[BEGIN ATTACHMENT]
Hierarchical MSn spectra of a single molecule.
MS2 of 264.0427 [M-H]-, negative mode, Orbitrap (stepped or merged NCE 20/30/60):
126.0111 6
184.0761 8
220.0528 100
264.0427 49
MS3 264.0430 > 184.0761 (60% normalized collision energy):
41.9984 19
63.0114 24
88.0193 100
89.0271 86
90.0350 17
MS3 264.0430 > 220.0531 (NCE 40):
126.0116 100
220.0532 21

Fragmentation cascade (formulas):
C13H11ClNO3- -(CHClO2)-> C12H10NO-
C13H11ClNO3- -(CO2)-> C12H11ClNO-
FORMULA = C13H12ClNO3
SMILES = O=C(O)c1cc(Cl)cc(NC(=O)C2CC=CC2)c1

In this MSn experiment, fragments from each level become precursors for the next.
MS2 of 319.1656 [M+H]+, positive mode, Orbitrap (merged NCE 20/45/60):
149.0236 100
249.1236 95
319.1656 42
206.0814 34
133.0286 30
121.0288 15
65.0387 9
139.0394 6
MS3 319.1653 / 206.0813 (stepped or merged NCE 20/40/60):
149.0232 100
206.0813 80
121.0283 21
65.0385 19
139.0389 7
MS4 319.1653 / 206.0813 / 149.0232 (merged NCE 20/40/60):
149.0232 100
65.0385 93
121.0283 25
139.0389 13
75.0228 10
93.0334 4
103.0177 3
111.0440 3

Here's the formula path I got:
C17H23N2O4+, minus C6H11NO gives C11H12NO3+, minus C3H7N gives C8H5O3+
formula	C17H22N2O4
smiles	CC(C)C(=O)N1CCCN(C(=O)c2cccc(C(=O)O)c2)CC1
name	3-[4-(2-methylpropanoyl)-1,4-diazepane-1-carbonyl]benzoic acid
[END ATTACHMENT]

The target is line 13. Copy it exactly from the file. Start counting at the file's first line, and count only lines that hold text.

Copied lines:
MS3 264.0430 > 220.0531 (NCE 40):